Most of us can only write about what we do and what we know which probably explains why a lot of Hollywood movies are situated in California. I know Hemingway wrote pretty much experientially. There were exceptions like Saul Bellow who wrote his brilliant ‘Henderson the Rain King’ without foreseeing the necessity of actually having to visit Africa to write about it. And the Argentine, Jorge Luis Borges who was such a mad genius that he actually wrote about things and places that no one ever has or ever will visit.

But unfortunately I am one of those experiential guys and guilty as it might sound I have been re-watching the ‘No Reservations’ episodes; the Travel channel’s answer to everyone else’s food shows. So instead of writing about something critical like the world health crisis or the upcoming free elections in North Korea (kidding) I can only pull culturally and experientially from the Tony Bourdain shows that I’ve been watching of recent. Or I can talk about running some more but I can also do that next time.

Everyone today seems to have an obsession with food. And every country today seems to have multiple food shows. There is the good, the bad, and the ugly. In America and the American export markets there is Tony Bourdain. Coming in a very distant second place is that short, fat guy who tries to more or less do the same things as Tony – travel, write, eat – but he does it so bad that the show sucks so majorly it just reminds us how bad everyone else is below him. Which like I said makes Tony, like it or not, the proverbial one-eyed king in the land of the blind.

TV is so hard to get right that I had to let mine go 22 years ago. But I still watch some of the programming (DVDs, streaming) from time to time. And like now I can’t help myself: to watch, to ruminate, aye, even to nit-pick a little as I re-watch ‘No Reservations’. But I will not let myself get swept down that rat-hole of opining where I somehow feel it’s incumbent upon me to moralize about food. But likewise I need to remind you, gentle reader that I am in Mexico without so much as library card and so food fiction in whatever media format has somehow become necessary again. Yes, I am watching it on my 10” netbook but the standalone speakers are stereo so it’s [almost] not as bad as it seems.

But at least I am not in Afghanistan like my old work colleague, Willie who I just got an email from this morning. I replied that they must be paying him a butt-load of money for him to leave the comfort of the Washington, DC suburbs for a place like Afghanistan. There might be a significant amount of violence and mayhem down here in Mexico but at least you can go out somewhere for a decent drink. And wouldn’t the entire Middle East be a better place all around if its arm-bearing citizenry put down their guns long enough to pick up a serious cocktail habit? And I know for a fact that it’s really hard to fight when you’re really drunk.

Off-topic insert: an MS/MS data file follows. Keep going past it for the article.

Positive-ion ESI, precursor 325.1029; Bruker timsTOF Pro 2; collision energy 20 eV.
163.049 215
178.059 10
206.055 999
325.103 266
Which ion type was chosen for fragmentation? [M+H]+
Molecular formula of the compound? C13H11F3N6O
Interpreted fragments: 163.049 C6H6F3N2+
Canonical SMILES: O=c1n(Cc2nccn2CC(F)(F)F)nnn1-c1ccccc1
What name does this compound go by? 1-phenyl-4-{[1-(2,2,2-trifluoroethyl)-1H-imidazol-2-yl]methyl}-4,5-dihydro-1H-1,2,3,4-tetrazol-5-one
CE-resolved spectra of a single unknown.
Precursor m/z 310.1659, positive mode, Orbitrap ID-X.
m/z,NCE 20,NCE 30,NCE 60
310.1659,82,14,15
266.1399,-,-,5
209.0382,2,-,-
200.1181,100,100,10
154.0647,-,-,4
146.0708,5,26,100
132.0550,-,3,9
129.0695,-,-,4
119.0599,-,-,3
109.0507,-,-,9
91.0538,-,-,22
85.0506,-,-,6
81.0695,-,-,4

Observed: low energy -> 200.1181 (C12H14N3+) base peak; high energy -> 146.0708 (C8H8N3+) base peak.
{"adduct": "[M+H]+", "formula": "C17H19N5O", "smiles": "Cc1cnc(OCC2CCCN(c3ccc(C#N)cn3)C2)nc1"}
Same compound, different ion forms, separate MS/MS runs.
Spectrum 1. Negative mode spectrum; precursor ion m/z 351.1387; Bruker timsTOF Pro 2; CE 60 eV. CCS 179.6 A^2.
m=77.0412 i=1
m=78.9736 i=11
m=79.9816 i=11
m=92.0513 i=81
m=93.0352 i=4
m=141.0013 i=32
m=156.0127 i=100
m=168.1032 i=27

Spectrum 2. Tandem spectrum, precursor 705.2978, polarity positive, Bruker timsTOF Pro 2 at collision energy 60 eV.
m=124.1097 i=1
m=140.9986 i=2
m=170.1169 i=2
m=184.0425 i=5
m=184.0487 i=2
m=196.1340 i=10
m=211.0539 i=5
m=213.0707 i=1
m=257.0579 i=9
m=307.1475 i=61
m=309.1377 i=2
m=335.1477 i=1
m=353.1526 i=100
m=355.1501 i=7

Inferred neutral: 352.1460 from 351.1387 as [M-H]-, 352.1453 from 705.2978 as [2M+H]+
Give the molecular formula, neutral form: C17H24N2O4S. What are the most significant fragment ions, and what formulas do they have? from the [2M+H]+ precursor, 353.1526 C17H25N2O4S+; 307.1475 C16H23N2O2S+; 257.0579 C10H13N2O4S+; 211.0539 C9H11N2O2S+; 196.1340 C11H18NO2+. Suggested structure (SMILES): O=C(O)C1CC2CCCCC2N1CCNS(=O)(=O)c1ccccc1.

Maybe American foreign policy would improve if we started sending guys like Jack Daniels and Jim Beam as ambassadors. I mean send drunks, not politicians to ambassador (verb). And arm their C-47’s with full cargo loads of American whiskey to distribute by way of America’s newer welcome wagon like approach to a more gentle diplomacy. I mean come on; we’re going to send that vegetarian Kennedy girl as the ambassador to Japan? Like that’s a great idea. A privileged and mis-fit American royal operating in a culture so alien that we might as well just blast her to Mars.

And forget the $1B aid package to Egypt. We should take that money and spend it at the distilleries and the drop-parachute pallet after pallet of cases of Jim Beam and Old Grand Dad whiskeys out of the ass-ends of C-47s until the country is entirely covered in the stuff. Don’t you think that would make the people happier than just buying the ruling regime more damn guns?

And all diplomacy period should proceed out of an invitation to stop by for drinks.

Take Churchill for example. Drank like a fish all day long then worked and partied all night. We’re talking about a guy who would sip a ‘weak’ scotch and soda while reading correspondence; all before getting out of bed. It took time but Roosevelt finally figured out how he did it. He found out that Churchill would slip off for a long mid-afternoon siesta to sleep off lunch which in turn served to gird his loins for a late evening of work and yet more drinking and eating.

I’ve pretty much always enjoyed Tony Bourdain and his wit long before the cable TV show. I think I am one of the original discoverers of his now famous ‘Kitchen Confidential’. It  has kitchen stories that I now have to somewhat include among the pantheons of greats like Orwell’s ‘Down and Out in Paris and London’; a practical, sad, biting humorous epic that truly captures the long drudgery of those who are made slave to the kitchens.

I have found some irony in the early episodes whenever Tony squints after taking a bite of something delicious and then repeats one of his trademark lines of  ‘that’s good’ when I remember that it wasn’t until much later into the show (like several seasons ahead) where he quits his two pack a day habit. Cigarette smokers in case you didn’t know do not have a very good sense of smell or taste.